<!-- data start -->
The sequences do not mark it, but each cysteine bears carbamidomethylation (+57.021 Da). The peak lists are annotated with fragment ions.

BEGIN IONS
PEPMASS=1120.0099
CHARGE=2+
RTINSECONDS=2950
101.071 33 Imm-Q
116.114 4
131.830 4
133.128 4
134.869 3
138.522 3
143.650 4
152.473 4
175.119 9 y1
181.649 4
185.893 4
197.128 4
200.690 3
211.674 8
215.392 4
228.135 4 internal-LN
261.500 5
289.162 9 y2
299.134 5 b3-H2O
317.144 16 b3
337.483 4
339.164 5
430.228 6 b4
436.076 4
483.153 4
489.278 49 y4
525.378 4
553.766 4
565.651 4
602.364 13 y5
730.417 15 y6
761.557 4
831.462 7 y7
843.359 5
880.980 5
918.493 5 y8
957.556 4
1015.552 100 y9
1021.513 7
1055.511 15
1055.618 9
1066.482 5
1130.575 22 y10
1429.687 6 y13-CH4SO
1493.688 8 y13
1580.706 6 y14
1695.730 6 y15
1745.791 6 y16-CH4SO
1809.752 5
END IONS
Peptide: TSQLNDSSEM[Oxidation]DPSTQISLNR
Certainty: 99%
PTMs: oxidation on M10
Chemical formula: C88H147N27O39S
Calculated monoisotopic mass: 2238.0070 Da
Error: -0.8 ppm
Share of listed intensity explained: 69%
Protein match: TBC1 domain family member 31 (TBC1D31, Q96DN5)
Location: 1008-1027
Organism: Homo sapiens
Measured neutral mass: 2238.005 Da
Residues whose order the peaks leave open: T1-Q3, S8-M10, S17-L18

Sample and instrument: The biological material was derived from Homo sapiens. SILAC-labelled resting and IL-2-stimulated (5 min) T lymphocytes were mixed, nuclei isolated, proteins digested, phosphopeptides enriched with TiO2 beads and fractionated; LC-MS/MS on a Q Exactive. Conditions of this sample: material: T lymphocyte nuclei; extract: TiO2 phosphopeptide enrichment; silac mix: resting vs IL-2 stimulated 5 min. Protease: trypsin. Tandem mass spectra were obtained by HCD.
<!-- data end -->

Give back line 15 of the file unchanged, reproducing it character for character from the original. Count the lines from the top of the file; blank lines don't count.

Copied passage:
181.649 4